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Power Consumption and Heat Dissipation

It is evident that it doesn’t make sense from the performance prospective to compare the CPUs with new and old processor stepping. Since Intel didn’t introduce any new technologies and didn’t make any architectural changes, CPUs with C0 and D0 processor steppings working at the same clock speeds will perform equally fast in regular benchmarks. That is why it is not very interesting to dwell on performance of the new Core i7-975 XE in our today’s article. However, the heat dissipation and power consumption measurements are, on the contrary, extremely interesting to perform. This is what we are going to do next.

First of all, we measured the temperature and full power consumption of the entire testbed (without the monitor) with both CPUs in idle mode, without any load. The tests were run with the CPU clock speed at 2.66GHz and 3.33GHz. We picked these particular settings because the first one is the nominal speed of the Core i7-920, while the second one – is the nominal frequency of the not announced yet Core i7-975 Extreme Edition CPU. During our tests C1E and Enhanced Intel SpeedStep power-saving technologies were enabled.

The obtained results indicate one thing: power-saving algorithms implemented in Nehalem CPUs with different processor steppings work almost identically. Both of them drop their frequency in idle mode to 1.6GHz, so we see almost the same temperature and power consumption. However, I have to say that Enhanced Intel SpeedStep technology works more aggressively by the CPU on D0 stepping. We saw the processor Vcore drop down to 0.912V under zero workload, while the CPU based on the old core dropped its core voltage only to 1.152V. Nevertheless, it barely affects the practical power consumption and heat dissipation readings.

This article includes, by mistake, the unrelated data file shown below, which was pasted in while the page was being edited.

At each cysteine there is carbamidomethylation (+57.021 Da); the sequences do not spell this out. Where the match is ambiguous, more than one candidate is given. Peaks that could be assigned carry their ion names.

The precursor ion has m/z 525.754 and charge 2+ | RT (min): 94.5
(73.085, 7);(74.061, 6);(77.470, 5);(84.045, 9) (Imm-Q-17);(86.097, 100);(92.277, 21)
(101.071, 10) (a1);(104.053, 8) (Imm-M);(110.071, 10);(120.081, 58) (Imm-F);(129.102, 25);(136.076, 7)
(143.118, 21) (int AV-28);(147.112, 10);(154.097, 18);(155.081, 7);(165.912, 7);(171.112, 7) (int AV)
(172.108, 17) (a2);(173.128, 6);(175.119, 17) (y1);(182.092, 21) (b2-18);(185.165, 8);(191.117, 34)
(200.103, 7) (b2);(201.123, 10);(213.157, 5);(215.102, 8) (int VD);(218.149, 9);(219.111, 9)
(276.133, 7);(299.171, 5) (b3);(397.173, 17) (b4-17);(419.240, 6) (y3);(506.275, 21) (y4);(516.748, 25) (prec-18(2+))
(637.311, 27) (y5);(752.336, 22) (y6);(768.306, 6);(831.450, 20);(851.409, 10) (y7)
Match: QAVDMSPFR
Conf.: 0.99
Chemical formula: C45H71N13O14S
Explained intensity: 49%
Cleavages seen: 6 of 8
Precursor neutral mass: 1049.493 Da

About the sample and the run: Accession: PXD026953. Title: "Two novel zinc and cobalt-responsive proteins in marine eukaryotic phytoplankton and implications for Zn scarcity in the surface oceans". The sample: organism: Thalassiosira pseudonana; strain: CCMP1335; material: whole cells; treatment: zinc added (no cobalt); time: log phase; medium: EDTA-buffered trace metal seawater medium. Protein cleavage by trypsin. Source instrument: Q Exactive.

The second part of our experiments dealt with thermal and electrical characteristics during maximum CPU utilization. We used 64-bit Linpack suite with LinX 0.5.8 shell. According to our tests, this combination warms up Nehalem processors best of all.

Processors power consumption and heat dissipation during stress-tests are no longer as unanimous as we have just seen in idle mode. New D0 processor stepping demonstrates evident advantage over the preceding core. The enhancements made to it provide a tangible improvement of the power consumption compared with the CPU on the old core version of up to 10-15W. Of course, the operational temperature of the CPU on D0 processor stepping also lowers.

So, despite all Intel’s claims, the CPUs on new processor stepping do have pretty definite advantages over the predecessors. They are more economical, which is a very good feature of the enhanced new core. Moreover, it should inevitably affect their overclocking potential, which we are going to check out next.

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